It’s important to realize that you are not alone. An estimated 800,000 people are widowed each year in the United States alone. Regardless of what some well-meaning people might tell you, there is not a “right” or “wrong” way to deal with the death of your beloved spouse. There is no specific amount of time you “should” take to grieve. The process is different for everyone.
Luckily, there are some time-tested words of wisdom that can help you cope in the weeks, months and years that follow the loss of your loved one:
First and foremost, give yourself time to grieve. During this process, you will undoubtedly need some support. Even for those with a solid support system and strong resilience, there is an unbelievable amount of grief that occurs when we lose our lifelong partner.
There will be some immediate needs that you will need to take care of, such as funeral planning and managing your household’s finances. It is common to feel overwhelmed by these sudden tasks – especially if your spouse typically handled most of the finances. Again, give yourself permission to reach out for help if you need it. Chances are, there might be a loving family member or a trusted friend who is willing to take on a few extra responsibilities to support you in this process.
Many people decide to move after the death of a spouse. This should not be a decision that is taken lightly, but instead should be made only after you’ve taken some time to really consider what is best for you. If you do eventually decide to move, you will want to properly handle and preserve any family heirlooms as items are either packed away into storage or donated. Not only do you want to protect the item, you also don’t want anything to get damaged in the process.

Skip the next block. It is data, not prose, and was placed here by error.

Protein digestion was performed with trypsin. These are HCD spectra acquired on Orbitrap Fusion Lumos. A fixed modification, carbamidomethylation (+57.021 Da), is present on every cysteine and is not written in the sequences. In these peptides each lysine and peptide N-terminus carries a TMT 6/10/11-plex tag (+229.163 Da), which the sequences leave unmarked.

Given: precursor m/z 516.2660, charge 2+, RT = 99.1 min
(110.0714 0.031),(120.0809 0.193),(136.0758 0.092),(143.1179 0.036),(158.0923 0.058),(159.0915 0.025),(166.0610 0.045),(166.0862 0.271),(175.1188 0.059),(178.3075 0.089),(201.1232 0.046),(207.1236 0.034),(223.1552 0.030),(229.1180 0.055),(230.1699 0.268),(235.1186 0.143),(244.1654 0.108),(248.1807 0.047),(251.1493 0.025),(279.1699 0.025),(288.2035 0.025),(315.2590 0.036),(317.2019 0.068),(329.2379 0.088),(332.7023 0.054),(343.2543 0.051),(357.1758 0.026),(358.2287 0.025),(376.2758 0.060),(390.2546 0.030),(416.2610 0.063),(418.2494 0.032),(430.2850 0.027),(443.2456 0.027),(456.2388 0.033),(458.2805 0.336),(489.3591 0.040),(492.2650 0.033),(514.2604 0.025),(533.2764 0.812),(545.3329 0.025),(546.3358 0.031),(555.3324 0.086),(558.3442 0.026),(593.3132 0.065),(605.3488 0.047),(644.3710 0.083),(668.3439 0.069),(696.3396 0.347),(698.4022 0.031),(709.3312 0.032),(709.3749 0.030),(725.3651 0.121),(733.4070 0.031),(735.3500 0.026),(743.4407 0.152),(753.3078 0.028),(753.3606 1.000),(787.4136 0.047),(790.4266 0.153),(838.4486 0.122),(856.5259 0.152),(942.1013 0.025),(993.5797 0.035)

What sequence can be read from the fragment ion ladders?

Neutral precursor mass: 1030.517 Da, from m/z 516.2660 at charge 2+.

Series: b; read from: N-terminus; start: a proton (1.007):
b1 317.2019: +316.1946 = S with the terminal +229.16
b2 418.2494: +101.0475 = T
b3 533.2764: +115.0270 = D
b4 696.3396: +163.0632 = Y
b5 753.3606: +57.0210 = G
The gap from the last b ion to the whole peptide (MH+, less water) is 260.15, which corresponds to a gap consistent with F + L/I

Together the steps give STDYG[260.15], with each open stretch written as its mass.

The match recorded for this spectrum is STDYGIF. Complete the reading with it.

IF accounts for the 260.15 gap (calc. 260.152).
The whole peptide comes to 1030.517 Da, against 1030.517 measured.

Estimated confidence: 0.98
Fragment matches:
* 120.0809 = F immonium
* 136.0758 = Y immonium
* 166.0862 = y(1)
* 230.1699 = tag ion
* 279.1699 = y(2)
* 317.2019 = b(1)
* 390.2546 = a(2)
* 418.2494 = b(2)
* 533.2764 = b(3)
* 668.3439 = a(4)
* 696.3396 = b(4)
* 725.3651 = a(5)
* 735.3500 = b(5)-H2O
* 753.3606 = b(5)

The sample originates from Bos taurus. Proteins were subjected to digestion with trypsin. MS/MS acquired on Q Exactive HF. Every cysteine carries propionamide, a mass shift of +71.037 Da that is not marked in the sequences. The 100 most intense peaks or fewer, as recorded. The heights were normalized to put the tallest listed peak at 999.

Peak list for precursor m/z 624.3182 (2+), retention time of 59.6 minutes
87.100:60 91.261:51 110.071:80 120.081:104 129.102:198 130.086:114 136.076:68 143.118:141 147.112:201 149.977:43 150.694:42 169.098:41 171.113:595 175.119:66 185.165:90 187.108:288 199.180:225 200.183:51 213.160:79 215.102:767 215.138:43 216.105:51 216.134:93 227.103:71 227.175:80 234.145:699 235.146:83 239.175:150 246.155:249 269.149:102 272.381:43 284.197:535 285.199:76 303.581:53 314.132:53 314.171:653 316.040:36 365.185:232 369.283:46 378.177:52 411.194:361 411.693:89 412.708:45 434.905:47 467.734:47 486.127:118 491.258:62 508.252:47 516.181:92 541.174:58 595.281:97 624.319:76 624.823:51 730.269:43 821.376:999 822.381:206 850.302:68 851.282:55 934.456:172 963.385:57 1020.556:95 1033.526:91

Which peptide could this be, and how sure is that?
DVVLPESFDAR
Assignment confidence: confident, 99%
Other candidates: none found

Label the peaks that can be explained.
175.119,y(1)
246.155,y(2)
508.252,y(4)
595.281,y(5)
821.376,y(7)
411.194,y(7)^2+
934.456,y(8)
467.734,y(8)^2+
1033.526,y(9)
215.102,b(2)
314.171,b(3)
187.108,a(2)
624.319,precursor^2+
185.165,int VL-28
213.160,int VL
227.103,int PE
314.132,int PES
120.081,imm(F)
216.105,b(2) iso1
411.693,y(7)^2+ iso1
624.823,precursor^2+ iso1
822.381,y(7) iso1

Regardless of whether or not you decide to move, you might also want to consider turning one of your beloved heirlooms into a memento. Choose an item that has special meaning to both yourself and your spouse, possibly something that reminds you of a happy memory or a certain aspect of his or her personality. Consider keeping the item and turning it into a keepsake that you can cherish for years to come.
As you work through your grief, you may look for other significant ways to remember your spouse. One excellent way to memorialize your loved one while also helping others is to start a nonprofit. As doing so can be complicated for those who aren’t familiar with the process, ZenBusiness offers step-by-step guidance on how to form your nonprofit. Especially if your loved one passed as a result of a specific medical condition or if there was a cause they were particularly involved in during their lifetime, a nonprofit can be a great way to raise awareness and funds while helping others in the process.
You don’t ever really get over the death of a spouse. But with patience and time, you will eventually get through it. Although the person you loved might be gone from this world in a physical form, they will always live on in your heart – and in your memories of your good times together.
Caregiving. It is not something that people want to talk about, or even to think about. Let’s face it. In many ways, caregiving is a bummer. Why? Because it is all about loss: loss of physical and cognitive abilities; loss of independence; and ultimately, the loss of life. But all of that loss is not exclusive to the care receiver. Caregivers experience a loss of their lives—not by dying—but by losing the freedoms of their lives as they lived it previous to caregiving.
In my condominium community, a number of our elderly residents have recently sold their homes and moved to senior care facilities. Not because they wanted to, but because they were pressured by their children to do so. We neighbors were surprised to see one gentleman’s obituary in the paper a matter of only a few weeks later.